posted by straight at 1:26 PM on November 24, 2015 [1 favorite]


Jessica Jones can pull off the aviator shades look, but she starts looking creepily similar to early 00s Michael Jackson sometimes.
posted by p3t3 at 12:14 AM on November 25, 2015 [8 favorites]


I love that all the relationships have differing degrees of control. Themes!

Robyn and Reuben - she justifies her control over him to protect him/he acquiesces. She needs him more than he needs her. Ah, lonely doms.
Trish v Simpson, and his refusal to let her decide what to do with information regarding Kilgrave (at her frigging house too).
Jeri and her mistress and wife - Jeryn needs her wife to sign the divorce papers and doesn't care how. How exactly does she think JJ will go about resolving this?

And looking back, the poor ambulance driver and his mother, Jessica and Malcolm (addiction v control v how much you can save someone else), and of course, Jessica trying to control how Luke feels about her via lying about his wife.
posted by eyeofthetiger at 10:08 AM on November 29, 2015 [1 favorite]


Twins. Robyn is an abuser and Reuben had the makings of a stalker. Two facets when combined look a lot like a superpower-less Kilgrave. I wish they'd cast a better actress in the role though. She's been one-note throughout.

The scene at the police station: was the cop to whom she confessed, mind controlled or not? He laughed at the end with all the others but he heard the argument and he was reacting to that at first, I didn't see Kilgrave really home in on him.
posted by TWinbrook8 at 12:49 AM on November 30, 2015 [2 favorites]


I wondered that too, and my husband said he only gets caught up in the last instruction, about how they will all laugh it off. Up to that point he's at gunpoint.
posted by tracicle at 8:00 AM on November 30, 2015 [1 favorite]


Why didn't Jessica just kill Kilgrave in the police station right away? She didn't know he was having the tapes deleted, so she would have thought this would finally prove what he was doing.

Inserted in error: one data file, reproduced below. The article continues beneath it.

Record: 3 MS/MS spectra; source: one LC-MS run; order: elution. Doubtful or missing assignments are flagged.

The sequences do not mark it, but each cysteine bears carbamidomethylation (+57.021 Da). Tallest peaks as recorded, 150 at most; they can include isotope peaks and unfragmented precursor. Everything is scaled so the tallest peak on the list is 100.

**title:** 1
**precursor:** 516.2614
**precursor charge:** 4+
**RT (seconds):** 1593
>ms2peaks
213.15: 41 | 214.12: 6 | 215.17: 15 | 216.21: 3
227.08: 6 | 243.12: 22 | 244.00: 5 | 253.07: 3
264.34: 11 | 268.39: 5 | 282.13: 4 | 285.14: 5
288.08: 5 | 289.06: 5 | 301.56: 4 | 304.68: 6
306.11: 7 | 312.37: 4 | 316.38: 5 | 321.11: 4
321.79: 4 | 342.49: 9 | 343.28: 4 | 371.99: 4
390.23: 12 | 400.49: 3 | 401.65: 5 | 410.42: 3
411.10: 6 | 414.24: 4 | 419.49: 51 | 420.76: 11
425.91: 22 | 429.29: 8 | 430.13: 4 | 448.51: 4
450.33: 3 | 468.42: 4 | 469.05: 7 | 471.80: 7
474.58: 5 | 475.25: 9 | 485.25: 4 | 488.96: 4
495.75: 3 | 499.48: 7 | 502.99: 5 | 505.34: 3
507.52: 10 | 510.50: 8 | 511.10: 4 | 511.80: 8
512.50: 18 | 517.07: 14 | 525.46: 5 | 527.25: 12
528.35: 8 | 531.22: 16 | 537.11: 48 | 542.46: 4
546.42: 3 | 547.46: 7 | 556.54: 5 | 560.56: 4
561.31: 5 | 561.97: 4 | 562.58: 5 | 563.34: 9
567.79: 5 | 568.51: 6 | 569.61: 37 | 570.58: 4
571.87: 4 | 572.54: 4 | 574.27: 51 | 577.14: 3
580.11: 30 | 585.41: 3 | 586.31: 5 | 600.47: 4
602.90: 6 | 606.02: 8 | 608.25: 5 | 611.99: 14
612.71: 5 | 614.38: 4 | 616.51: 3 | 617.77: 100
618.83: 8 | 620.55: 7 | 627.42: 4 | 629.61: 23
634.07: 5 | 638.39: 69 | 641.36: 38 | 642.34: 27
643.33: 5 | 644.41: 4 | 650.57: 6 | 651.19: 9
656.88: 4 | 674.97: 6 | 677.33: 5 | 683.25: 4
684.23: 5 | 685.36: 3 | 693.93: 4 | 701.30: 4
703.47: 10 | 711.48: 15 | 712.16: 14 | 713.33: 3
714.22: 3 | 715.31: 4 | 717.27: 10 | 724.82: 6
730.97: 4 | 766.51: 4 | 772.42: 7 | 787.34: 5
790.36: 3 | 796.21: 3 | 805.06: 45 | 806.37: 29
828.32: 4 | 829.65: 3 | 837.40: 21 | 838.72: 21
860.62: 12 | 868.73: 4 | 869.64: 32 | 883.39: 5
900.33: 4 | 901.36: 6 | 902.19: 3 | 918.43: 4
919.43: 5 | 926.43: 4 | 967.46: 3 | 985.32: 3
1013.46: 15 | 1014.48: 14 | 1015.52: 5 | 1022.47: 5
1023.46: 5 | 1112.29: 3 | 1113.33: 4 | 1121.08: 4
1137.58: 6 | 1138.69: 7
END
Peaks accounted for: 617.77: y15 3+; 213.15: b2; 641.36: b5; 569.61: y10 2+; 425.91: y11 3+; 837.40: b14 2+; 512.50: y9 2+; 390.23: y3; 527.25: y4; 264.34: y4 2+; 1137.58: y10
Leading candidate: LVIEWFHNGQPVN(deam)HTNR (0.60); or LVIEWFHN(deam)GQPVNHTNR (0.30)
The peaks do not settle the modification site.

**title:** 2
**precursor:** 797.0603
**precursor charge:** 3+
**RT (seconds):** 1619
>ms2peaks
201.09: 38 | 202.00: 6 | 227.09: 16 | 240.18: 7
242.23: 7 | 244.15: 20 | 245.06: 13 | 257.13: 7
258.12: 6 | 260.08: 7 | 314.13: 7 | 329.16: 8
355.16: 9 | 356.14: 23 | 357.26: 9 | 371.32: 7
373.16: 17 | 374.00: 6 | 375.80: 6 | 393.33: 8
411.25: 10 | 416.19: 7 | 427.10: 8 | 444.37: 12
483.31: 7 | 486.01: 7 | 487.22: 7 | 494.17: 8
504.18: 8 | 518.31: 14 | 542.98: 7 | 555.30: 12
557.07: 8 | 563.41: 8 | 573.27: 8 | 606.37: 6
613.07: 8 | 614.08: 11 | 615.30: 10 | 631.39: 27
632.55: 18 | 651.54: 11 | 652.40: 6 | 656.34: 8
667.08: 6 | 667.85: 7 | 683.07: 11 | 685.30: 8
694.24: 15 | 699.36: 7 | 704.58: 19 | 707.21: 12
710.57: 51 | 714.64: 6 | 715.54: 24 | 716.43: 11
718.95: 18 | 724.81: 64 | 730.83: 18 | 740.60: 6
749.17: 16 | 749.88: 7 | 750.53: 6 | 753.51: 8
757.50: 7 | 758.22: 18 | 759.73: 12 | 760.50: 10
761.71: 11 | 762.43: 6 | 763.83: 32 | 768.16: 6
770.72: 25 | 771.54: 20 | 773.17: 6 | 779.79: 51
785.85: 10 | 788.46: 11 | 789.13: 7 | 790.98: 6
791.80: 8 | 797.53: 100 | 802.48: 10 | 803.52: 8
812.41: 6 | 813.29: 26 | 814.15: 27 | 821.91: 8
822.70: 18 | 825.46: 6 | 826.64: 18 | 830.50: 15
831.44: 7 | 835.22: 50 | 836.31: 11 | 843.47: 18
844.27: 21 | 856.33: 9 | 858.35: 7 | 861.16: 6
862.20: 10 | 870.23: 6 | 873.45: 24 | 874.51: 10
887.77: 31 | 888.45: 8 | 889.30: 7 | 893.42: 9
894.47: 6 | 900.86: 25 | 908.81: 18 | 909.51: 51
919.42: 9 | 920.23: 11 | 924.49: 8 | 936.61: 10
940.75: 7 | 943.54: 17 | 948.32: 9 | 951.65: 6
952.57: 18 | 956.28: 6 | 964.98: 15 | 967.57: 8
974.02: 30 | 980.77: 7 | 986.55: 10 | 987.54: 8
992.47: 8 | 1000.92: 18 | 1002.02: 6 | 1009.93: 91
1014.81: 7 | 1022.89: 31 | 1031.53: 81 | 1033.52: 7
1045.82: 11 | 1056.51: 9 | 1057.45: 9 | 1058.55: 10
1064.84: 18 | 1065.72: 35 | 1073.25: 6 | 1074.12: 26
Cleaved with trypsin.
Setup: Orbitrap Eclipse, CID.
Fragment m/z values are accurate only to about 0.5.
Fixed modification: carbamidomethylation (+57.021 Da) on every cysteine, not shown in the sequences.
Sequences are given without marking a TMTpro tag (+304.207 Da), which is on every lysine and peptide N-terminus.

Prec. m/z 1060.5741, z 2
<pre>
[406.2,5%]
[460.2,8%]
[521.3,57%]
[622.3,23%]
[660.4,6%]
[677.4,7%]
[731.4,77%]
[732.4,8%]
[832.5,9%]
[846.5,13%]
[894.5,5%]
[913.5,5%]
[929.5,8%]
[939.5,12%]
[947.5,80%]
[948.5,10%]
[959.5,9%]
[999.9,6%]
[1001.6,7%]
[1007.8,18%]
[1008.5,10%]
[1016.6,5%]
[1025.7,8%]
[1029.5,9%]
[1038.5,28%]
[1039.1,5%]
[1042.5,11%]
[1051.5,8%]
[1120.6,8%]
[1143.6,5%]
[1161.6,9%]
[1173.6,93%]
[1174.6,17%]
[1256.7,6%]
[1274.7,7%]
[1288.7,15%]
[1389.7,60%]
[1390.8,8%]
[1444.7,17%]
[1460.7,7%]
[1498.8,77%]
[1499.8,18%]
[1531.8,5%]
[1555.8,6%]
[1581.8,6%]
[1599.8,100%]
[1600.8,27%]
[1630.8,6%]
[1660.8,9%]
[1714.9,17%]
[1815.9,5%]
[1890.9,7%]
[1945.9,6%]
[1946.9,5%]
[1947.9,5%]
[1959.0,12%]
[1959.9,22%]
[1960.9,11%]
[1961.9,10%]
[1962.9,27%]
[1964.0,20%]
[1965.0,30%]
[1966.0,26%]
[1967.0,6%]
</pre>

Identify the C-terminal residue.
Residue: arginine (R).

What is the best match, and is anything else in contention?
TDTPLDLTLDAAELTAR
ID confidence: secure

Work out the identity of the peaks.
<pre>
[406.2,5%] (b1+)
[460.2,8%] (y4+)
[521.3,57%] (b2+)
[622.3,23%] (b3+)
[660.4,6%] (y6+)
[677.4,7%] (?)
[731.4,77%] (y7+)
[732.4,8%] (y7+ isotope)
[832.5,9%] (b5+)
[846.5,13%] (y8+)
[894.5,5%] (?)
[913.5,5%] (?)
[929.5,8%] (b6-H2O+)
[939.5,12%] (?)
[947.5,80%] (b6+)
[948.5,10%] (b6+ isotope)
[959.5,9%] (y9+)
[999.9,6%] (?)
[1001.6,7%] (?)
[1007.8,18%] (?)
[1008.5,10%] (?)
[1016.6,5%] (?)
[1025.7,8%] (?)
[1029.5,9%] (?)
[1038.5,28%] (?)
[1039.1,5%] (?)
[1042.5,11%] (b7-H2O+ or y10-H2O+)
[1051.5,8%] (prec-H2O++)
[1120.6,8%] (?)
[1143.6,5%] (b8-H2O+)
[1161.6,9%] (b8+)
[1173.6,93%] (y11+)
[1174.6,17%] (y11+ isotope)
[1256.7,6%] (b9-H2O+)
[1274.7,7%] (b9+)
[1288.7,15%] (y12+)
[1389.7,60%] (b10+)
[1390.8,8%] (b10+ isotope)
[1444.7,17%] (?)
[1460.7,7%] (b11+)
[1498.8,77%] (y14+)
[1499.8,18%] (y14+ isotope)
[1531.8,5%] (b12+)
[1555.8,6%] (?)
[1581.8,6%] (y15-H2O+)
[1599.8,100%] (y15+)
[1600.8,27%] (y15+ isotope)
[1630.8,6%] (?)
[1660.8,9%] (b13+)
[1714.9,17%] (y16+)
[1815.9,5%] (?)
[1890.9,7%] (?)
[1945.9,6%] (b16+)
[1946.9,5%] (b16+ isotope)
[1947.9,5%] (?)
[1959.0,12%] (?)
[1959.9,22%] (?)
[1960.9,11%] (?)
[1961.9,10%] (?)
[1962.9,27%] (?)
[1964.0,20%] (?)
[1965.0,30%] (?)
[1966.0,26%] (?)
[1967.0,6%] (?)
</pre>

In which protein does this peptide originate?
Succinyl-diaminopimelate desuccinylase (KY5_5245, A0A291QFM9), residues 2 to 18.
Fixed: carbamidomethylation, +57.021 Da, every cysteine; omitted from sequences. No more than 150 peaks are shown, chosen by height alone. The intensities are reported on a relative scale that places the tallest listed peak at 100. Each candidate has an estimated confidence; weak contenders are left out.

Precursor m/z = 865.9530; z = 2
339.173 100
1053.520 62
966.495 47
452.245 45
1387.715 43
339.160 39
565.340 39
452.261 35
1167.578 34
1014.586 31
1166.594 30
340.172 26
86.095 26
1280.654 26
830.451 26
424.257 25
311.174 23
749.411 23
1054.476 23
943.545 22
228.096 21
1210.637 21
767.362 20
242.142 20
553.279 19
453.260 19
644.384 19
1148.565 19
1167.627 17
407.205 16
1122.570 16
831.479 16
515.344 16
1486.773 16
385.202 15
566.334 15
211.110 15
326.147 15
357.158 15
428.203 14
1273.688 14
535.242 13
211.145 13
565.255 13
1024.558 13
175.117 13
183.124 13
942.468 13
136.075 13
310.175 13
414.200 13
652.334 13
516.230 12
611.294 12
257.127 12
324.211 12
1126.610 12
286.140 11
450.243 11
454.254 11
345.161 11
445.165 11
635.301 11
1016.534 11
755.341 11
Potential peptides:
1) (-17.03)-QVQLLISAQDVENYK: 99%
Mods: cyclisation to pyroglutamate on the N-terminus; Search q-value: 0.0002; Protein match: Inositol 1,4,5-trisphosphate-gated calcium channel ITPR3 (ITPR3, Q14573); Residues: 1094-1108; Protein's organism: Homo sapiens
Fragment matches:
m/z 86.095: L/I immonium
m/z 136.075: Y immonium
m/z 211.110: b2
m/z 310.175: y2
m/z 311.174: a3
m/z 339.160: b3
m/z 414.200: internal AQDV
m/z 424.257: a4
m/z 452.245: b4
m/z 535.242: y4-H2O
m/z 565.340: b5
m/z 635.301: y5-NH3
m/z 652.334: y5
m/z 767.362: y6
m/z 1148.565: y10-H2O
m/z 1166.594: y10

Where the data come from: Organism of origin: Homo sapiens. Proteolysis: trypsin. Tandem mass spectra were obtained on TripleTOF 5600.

posted by signal at 1:39 PM on November 30, 2015 [1 favorite]


I think she didn't kill him in the police station partly because she didn't know what spell the others were under. Was it a "if anything happens to me, kill each other" kind of spell?

And I think the cop she confessed to was only under the final 30 seconds spell as that was the only command that happened while he was in the room.

I liked that we got to meet Trish's mom. That's a whole new character to discover. It helps to know that it wasn't a happy home life, I guess, as there's less for Kilgrave to pervert.

Robyn's acting felt very hollow. Her talking in the bedroom while clutching that sandal felt and looked very much like high school grade acting with no real interaction with her surroundings. But I do agree that knowing that she took care of her brother who seemed not so able to take care of himself made her more likeable than she was before.

I had to keep telling myself this was only episode 7 of 13 so don't expect any story lines to get neatly tied up yet. Especially as she walks into that house!
posted by jillithd at 7:47 PM on December 8, 2015 [1 favorite]


> Jessica needs to stick to investigating stuff because her plans might as well come in a giant wooden box with ACME on the side.

I think that's genius writing on the script team's part.

The episode ends with Jessica having making a very tough call. In the previous episodes we've seen Kilgrave grooming her, asking her to do things and coercing her with regular intimidation, without mind control (the "send me a selfie daily and I won't kill Malcolm" routine). The jump to "come live with me in your childhood home" is huge, and the prospect was horrifying to us as viewers, imagine how bad it was for Jessica.

Having Kilgrave murder Reuben is a big push for Jessica's motivations. Her desperation after having confessed to Luke is another one. But the reason we take her decision in stride is that she's been holding an idiot ball for the rest of the episode. We weren't worried that she might go to jail for murder, we were worried that she was hellbent on going to supermax prison as a serial killer with super-powers. Her "plan" was to go to the Marvel version of Arkham, and she would have ended up there if it weren't for Kilgrave.

The writers made it so going to Kilgrave was almost an acceptable alternative.

It really is one of the best written things on TV.
posted by kandinski at 2:41 PM on December 10, 2015 [2 favorites]


I'm the slowest binge watcher ever and just getting back to these after the holidays. I'm really loving what a deep hole the writers are putting Jones into, can't wait to see how well they do getting her out of it.
posted by octothorpe at 9:26 AM on January 3, 2016


yeah they're twins, but if he had a head injury or high fever as a small child, that would account for some of his more eccentric behavioral ticks (and hers). Otherwise, I get the squicky sibling feeling that makes me have uncharitable thoughts toward their upbringing and/or relationship.


Being boy-girl they are unquestionably fraternal twins and not identical. It's not necessarily an injury or post-birth change, they can have developmental conditions that don't match up. I know fraternal twins where only one has Downs, for example.
posted by phearlez at 11:15 AM on January 10, 2016


« Older Jessica Jones: AKA You’re a Wi...   |  Star Trek: Deep Space Nine: Pr... Newer »

You are not logged in, either login or create an account to post comments